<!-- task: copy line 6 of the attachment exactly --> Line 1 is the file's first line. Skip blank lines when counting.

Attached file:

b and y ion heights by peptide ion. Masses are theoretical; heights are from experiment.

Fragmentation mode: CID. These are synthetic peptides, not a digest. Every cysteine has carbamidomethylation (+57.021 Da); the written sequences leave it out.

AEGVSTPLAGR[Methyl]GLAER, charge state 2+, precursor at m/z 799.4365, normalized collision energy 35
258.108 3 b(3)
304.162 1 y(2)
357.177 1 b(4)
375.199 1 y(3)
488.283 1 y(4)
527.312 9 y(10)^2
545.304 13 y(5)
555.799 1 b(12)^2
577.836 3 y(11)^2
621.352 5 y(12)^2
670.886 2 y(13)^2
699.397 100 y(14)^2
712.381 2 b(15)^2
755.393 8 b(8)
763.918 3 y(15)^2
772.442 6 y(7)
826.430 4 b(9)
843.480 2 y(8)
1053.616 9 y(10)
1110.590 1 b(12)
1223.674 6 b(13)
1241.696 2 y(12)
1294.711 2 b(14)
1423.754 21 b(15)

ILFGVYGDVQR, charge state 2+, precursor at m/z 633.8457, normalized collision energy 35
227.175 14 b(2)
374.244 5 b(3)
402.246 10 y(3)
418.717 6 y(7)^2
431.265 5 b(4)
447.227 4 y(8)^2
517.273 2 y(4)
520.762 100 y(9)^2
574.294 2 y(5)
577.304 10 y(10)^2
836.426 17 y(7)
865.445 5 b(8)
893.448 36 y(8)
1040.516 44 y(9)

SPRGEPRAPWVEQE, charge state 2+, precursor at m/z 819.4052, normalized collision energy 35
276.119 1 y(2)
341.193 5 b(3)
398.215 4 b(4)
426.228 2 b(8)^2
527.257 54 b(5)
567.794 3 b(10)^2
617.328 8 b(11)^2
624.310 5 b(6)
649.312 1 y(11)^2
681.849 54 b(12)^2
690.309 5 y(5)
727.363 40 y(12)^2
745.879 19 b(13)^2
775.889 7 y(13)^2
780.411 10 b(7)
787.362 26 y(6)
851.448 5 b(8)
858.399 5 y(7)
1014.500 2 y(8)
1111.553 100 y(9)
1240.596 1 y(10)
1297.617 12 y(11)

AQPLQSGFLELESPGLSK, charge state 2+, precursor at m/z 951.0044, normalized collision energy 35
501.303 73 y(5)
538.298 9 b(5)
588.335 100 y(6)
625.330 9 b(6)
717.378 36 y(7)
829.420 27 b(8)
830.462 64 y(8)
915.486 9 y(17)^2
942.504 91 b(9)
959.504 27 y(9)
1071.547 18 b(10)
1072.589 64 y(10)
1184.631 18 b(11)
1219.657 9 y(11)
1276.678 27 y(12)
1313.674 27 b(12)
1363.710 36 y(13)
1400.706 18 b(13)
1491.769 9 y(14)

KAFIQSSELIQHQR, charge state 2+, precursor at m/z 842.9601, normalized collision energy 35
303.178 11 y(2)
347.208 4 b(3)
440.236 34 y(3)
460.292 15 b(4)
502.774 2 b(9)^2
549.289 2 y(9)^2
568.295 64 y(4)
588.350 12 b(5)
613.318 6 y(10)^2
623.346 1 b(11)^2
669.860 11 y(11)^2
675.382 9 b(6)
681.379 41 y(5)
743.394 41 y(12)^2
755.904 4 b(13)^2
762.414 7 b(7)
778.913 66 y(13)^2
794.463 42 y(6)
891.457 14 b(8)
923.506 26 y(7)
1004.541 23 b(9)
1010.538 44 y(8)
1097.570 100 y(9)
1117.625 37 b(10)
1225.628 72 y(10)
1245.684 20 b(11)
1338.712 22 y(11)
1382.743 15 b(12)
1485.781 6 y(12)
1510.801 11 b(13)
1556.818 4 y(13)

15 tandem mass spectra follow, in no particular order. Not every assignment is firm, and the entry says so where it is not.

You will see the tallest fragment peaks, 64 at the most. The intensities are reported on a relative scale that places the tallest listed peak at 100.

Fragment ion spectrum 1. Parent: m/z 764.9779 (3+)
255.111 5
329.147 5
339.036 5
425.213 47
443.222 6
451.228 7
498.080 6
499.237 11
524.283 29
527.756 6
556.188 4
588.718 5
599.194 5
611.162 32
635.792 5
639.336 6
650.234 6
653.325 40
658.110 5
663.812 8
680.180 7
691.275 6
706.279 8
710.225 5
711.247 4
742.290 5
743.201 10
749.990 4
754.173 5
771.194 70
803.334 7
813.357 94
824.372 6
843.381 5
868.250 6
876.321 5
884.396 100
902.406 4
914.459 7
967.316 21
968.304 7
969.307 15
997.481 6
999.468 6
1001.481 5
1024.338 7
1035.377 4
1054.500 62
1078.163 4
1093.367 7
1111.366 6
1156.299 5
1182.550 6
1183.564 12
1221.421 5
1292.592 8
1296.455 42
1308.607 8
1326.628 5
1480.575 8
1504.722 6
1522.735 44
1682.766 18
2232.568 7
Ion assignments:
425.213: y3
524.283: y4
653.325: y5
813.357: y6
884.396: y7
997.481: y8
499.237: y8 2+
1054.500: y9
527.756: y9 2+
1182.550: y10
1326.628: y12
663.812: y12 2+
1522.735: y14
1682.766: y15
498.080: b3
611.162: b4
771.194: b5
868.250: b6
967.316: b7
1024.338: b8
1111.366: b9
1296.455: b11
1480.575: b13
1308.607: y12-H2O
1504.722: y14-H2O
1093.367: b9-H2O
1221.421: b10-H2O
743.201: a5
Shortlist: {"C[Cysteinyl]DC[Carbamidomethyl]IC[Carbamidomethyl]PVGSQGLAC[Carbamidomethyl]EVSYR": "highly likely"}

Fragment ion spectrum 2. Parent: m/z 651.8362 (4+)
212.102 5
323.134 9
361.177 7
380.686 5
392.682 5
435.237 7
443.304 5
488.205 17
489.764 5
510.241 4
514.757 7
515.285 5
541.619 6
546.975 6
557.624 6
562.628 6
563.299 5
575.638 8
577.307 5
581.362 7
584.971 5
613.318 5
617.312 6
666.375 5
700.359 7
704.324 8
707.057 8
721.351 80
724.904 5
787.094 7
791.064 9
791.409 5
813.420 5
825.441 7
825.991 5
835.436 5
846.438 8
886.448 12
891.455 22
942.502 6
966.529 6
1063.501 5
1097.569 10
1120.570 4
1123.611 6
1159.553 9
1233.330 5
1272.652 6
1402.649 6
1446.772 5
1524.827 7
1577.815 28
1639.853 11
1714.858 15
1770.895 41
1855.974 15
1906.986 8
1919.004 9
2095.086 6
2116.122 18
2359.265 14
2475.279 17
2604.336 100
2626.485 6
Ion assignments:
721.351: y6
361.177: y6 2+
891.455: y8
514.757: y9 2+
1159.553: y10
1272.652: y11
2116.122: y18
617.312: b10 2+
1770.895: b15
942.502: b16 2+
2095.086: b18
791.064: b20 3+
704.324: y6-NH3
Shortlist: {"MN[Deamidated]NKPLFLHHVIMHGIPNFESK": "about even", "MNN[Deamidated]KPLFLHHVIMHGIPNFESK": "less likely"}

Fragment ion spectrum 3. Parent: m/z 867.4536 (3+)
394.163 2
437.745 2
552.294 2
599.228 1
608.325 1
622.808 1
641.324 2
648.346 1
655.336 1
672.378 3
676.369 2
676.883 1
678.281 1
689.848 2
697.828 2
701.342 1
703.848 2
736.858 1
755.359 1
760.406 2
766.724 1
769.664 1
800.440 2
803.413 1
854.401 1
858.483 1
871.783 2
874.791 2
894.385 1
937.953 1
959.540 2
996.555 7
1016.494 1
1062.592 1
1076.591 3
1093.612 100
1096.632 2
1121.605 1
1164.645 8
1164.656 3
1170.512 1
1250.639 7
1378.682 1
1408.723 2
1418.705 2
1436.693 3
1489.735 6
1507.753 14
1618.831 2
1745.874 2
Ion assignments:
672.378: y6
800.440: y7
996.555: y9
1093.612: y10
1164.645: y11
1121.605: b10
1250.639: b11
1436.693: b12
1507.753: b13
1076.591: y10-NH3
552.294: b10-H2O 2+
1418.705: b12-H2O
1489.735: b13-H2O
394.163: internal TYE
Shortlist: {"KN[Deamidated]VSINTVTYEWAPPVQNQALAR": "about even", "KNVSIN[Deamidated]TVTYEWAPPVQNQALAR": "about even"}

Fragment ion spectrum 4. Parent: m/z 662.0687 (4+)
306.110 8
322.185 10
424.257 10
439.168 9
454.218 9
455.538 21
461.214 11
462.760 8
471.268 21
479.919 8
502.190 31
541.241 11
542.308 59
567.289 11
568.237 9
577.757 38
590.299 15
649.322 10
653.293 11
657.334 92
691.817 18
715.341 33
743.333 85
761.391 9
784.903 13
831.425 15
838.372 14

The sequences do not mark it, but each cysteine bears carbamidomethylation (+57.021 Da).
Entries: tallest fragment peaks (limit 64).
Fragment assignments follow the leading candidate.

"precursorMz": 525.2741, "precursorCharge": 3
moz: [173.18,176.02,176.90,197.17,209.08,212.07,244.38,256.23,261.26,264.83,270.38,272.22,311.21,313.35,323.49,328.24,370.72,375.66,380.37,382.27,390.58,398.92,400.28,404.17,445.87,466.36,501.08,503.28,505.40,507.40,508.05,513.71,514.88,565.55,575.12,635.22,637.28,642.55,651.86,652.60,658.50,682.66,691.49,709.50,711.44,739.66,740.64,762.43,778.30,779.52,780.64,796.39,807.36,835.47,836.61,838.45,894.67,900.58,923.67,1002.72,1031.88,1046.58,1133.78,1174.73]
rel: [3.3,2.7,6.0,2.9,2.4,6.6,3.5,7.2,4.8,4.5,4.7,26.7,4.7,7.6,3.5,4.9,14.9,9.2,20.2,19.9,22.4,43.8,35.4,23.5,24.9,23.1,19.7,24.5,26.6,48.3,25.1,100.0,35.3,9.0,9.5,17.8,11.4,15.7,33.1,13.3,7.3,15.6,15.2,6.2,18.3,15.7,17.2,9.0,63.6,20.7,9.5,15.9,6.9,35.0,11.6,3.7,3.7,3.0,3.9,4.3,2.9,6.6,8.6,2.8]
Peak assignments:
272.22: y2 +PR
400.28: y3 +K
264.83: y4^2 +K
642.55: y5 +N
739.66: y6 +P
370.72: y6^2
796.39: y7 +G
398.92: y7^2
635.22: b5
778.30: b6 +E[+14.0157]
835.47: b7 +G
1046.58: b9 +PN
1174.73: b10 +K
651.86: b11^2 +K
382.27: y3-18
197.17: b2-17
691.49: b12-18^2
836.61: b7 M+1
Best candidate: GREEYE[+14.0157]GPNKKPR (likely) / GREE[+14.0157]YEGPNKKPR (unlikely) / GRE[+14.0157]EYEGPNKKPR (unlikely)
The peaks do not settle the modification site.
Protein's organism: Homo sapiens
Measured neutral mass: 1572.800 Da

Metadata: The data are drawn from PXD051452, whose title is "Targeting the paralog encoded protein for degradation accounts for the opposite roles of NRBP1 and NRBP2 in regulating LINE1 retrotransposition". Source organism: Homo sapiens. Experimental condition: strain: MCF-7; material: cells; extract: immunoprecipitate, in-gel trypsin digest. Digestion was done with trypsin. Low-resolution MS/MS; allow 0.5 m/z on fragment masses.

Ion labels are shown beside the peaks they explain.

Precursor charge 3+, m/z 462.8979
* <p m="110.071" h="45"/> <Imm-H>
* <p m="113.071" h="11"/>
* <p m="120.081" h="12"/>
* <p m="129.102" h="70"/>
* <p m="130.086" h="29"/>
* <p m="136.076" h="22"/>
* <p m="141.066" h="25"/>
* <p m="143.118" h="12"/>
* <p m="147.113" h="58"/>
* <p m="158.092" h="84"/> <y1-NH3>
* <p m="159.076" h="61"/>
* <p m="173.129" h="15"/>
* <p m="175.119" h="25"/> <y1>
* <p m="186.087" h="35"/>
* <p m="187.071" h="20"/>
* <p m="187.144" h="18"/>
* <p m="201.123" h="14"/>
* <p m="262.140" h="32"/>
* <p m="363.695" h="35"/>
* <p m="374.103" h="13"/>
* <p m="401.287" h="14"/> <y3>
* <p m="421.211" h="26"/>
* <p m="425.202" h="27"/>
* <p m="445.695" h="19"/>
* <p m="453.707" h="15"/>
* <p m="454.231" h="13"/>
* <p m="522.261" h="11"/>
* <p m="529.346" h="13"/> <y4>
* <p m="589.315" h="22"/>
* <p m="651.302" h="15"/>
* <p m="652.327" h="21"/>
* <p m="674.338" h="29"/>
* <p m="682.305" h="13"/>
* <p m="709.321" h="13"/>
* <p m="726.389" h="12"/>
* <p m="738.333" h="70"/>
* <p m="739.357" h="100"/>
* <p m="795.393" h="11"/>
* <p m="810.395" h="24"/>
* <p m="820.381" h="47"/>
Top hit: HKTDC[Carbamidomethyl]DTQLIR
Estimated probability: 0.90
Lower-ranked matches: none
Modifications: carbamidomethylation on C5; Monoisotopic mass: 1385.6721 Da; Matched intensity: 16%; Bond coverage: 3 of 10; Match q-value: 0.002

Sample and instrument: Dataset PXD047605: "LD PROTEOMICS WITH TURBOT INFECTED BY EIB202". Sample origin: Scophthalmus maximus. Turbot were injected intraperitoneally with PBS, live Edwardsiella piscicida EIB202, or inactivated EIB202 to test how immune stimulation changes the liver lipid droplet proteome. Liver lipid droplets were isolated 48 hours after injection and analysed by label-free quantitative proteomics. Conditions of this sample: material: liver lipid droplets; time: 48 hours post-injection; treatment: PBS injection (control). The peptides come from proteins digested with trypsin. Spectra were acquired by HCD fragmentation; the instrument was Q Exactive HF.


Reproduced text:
357.177 1 b(4)